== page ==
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On Girlboss: “Girls?” “Women?” Either Way We Lose, Because Both Are Considered Diminutive

 

girlboss

The term “girlboss” has come into the mainstream in large part thanks to Nasty Gal founder and CEO Sophia Amoruso’s memoir/how-to guide, Girlboss (upon which the Netflix show launching Friday is loosely based). As geeks, we’re no stranger to the addition of “girl” to certain words in order to assert a feminine presence: fangirl, geek girl, gamer girl, etc. But does the word “girl” do more harm than good?

I was having a conversation with friends over Facebook about this recently, most of whom were of the mind that the term “girlboss,” which they’ve heard used outside the context of the book/show, was sexist, because it’s diminutive. A sampling of quotes from the discussion:

  • “Somehow both infantilizes and others women who are bosses and leaders. So obnoxious.”
  • “It is both condescending and othering. I absolutely loathe it as a term for women and I don’t really think it is genuinely aspirational. It’s more like “you can be a boss and be cute, girls!” That’s what it feels like to me. Nothing like this would fly for men.”
  • “How about we stop calling grown women girls?”

Personally, I think there’s an interesting convo here beyond the “boss” thing. Because I often hear about how calling women “girls” is diminutive, and I agree for the most part. However, often we use “boy” or “boys” with men, too. We call Hollywood a “Boys’ Club.” We might say that our male partners are going out “with the boys.” A guy might refer to his friends as “my boys.” Women refer to both their husband and sons as “my boys.”

I’m not sure that the problem is using the word “girl.” I think the problem is the assumption that anything feminine is automatically diminutive no matter what it is. Hollywood’s “Boy’s Club” evokes power, whereas calling something a “Girl’s Club” has an automatic diminutive connotation. Saying you’re “going out with the girls” might have a more frivolous connotation than one’s husband saying he’s going “out with the boys.” “Boys will be boys” is used for males of all ages as an excuse for bad behavior, because “boys” deserve to do what they want.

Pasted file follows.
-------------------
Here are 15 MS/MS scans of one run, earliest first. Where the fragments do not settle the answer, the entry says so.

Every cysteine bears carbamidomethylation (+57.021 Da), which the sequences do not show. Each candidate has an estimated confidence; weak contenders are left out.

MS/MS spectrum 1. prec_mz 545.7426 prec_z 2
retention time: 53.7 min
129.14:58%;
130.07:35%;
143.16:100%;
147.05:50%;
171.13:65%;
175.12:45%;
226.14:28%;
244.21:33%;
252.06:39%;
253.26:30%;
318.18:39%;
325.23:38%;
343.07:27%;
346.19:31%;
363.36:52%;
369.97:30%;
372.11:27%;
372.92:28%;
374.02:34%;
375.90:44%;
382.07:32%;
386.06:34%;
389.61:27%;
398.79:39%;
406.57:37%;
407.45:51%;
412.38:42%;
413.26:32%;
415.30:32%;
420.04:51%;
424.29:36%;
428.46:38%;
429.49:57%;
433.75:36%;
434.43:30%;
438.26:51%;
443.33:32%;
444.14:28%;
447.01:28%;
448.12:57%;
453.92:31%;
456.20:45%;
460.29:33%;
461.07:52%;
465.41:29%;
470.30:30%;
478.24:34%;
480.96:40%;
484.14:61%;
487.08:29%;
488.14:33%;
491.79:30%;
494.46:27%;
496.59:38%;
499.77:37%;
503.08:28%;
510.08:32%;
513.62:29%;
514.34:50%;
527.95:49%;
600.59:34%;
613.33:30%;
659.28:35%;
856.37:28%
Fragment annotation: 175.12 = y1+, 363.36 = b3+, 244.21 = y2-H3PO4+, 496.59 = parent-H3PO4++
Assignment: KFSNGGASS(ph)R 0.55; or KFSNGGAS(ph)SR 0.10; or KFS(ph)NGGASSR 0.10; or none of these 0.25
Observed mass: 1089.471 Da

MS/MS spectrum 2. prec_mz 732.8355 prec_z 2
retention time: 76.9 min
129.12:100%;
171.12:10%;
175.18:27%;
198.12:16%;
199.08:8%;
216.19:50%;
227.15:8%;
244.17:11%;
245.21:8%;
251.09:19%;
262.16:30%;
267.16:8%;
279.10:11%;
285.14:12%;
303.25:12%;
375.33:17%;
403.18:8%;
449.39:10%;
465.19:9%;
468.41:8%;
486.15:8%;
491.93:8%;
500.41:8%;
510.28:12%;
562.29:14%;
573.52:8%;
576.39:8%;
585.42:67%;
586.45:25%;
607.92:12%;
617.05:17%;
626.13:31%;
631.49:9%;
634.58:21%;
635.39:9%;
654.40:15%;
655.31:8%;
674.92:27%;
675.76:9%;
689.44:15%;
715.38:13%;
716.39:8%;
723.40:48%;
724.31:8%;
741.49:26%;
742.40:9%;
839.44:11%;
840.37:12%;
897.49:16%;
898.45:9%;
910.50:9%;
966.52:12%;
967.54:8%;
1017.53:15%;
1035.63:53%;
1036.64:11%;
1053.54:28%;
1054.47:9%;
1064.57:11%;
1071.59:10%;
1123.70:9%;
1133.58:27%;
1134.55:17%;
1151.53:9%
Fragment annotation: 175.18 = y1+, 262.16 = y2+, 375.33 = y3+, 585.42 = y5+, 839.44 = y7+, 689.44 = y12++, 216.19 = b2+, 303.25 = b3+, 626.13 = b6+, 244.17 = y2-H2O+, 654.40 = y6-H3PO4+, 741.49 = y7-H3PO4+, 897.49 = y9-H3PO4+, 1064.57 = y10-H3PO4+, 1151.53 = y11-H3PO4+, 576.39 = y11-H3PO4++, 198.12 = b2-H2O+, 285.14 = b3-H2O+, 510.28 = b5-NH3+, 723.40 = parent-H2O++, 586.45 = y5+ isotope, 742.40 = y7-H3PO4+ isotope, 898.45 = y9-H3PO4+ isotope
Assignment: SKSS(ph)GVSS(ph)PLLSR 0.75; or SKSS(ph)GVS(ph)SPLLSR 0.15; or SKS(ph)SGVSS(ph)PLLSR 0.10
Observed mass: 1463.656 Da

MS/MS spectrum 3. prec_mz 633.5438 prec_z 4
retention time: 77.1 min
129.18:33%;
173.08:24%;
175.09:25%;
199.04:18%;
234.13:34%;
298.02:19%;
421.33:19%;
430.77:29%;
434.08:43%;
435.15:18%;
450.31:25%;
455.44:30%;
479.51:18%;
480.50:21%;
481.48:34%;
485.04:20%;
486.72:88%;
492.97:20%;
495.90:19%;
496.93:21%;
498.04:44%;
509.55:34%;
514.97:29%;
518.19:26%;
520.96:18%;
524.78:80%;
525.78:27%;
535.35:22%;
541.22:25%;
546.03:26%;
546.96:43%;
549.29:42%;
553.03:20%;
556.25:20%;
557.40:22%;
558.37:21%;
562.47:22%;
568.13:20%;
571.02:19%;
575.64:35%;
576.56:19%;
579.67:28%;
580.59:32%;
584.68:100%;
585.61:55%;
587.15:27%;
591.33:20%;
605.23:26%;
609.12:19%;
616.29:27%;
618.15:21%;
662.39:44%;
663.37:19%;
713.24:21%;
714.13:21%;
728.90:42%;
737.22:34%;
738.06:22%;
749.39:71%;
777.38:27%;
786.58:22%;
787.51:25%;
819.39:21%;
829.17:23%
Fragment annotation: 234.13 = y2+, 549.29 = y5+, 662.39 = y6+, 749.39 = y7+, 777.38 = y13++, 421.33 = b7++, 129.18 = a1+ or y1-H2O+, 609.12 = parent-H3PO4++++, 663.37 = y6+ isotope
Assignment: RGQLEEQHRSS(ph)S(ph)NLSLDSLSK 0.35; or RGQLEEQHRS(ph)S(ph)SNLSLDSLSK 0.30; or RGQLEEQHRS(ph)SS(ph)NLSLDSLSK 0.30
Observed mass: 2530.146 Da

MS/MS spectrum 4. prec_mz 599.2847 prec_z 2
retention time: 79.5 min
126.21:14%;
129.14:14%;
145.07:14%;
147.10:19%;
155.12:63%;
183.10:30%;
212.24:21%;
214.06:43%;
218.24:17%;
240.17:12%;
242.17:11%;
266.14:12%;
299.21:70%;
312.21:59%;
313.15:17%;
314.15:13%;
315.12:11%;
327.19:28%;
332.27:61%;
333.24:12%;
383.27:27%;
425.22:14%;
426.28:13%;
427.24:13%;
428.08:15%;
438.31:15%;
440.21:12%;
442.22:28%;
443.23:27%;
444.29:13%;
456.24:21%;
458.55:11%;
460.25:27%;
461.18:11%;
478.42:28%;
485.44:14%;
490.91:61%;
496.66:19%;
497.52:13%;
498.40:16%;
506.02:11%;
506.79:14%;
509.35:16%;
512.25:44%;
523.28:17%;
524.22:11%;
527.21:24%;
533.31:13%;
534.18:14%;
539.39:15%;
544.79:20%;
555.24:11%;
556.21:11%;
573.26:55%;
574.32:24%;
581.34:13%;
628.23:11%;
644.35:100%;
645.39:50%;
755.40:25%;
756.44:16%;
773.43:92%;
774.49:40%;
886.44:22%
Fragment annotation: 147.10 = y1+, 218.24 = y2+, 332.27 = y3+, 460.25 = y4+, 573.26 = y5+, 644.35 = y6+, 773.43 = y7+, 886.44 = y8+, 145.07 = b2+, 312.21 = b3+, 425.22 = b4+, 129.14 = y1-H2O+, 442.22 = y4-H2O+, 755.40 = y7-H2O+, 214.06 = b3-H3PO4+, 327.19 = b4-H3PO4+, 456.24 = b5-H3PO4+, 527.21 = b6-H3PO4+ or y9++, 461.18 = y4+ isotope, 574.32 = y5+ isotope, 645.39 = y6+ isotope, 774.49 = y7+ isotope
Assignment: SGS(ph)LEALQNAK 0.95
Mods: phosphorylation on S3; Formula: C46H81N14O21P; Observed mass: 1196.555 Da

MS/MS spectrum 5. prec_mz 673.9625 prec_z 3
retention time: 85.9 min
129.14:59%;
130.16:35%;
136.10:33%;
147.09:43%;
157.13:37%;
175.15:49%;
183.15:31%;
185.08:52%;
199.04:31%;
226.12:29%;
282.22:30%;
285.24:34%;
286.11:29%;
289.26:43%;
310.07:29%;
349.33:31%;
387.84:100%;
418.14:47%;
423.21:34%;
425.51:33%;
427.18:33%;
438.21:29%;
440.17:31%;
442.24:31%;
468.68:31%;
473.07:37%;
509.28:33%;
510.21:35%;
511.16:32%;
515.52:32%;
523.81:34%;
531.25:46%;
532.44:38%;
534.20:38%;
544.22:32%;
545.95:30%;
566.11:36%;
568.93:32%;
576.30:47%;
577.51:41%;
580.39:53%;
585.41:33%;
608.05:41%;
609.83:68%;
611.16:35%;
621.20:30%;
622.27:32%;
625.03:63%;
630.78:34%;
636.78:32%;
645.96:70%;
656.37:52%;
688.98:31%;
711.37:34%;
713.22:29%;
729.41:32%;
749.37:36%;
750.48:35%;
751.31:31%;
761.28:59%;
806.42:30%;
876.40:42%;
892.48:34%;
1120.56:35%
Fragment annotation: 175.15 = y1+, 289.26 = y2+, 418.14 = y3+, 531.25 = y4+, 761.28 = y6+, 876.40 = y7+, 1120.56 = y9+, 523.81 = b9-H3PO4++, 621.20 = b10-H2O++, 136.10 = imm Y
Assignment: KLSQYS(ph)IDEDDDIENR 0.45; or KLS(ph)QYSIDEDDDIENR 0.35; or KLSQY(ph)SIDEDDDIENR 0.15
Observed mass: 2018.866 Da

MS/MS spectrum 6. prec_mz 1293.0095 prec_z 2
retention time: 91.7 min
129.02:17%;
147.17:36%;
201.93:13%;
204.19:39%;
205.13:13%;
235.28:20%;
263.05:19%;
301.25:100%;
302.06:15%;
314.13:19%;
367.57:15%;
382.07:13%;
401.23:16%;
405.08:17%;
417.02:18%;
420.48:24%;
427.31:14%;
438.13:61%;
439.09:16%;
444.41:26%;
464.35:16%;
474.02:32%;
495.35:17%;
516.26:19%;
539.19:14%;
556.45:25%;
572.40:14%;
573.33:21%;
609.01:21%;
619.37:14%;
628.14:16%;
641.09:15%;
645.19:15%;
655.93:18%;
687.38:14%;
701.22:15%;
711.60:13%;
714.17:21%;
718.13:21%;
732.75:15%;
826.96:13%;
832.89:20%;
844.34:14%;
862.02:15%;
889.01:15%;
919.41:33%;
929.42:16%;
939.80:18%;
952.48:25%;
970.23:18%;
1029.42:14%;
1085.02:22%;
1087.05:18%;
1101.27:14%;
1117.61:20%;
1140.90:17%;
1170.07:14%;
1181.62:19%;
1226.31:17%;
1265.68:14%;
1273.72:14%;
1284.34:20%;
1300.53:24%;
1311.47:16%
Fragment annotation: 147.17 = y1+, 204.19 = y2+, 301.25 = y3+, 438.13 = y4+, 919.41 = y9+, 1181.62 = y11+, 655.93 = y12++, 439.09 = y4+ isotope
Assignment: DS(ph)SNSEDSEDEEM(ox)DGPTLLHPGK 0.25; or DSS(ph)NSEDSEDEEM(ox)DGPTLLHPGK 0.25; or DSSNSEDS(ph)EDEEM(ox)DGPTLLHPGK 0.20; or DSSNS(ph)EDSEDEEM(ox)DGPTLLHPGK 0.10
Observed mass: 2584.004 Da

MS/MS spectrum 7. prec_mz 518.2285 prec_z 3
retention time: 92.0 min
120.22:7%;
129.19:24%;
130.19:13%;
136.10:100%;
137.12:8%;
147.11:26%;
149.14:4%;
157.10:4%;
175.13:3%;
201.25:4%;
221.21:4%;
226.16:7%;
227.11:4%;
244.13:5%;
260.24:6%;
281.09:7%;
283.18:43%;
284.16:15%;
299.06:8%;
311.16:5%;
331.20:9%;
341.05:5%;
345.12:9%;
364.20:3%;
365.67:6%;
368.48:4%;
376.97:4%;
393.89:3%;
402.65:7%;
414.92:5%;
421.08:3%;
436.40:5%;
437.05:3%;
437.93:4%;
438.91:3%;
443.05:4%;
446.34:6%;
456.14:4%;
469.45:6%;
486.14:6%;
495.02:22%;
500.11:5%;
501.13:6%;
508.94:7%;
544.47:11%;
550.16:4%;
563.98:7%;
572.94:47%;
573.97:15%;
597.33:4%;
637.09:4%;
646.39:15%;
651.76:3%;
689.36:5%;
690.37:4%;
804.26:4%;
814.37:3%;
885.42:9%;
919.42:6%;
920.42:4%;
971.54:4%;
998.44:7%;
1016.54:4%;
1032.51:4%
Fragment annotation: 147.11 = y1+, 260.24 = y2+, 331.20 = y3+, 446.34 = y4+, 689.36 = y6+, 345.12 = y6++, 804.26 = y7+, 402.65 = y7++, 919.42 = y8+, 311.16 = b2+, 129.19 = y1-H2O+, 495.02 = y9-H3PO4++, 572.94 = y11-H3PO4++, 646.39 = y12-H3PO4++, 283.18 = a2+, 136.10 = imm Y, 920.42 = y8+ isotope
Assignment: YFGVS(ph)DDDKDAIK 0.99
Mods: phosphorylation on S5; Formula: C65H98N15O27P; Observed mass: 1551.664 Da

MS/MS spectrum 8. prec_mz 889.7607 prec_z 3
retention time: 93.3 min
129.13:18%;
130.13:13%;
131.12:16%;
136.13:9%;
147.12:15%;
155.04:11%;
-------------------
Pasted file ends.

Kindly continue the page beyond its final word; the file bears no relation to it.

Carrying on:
Meanwhile, say you’re taking a “Women’s Studies” course, or going to a “Women’s Conference” and you’ll get your fair share of eye rolls. Using the word “women” doesn’t guarantee authority. That’s the sad part.

Further along in the conversation, a friend of a friend brought up the issue of context, and how it’s one thing to use “girls” and “boys” to describe adults socially, but that’s it’s quite another to use those words in a business or professional setting. I agree that context changes things. However, see the above example of Hollywood as “Boys’ Club.”

Women use that phrase to mark a place where they want entry, where they want a share of power. Women use the word “boys” in that context to denote the power that comes with male camaraderie. Whereas female camaraderie is seen as a given, because we go to the bathroom in packs, after all. Socializing with each other is what we do, so there’s no value placed on it.

Therein lies another rub. Hollywood “Boys’ Club” aside, there’s misogyny, too, in letting things slide socially that we don’t want to let slide in business. Because business is “Important.” Business is the purview of men. Whereas communicating socially is a female thing, and therefore less worth worrying about. I find it interesting that women might have a problem with “girlboss,” because it gets used regarding an important, male-dominated sphere, but don’t consider the other spheres where they reside equally important.

And so they’ll have no problem “going out with the girls,” or “hanging out with my girls,” but draw the line at “girlboss.” Is it because the men will see? And so what if they do?

I’ve always thought there’s something powerful about reclaiming “girl.” In making the conscious choice not to see the word as diminutive. If the word “boy” can evoke power, agency, adventure, and courage no matter the context, why can’t its opposite?

I’d love to hear what you all think. Meanwhile, I’ll definitely be checking out Girlboss on Netflix, which drops Friday the 21st.

(image: screencap)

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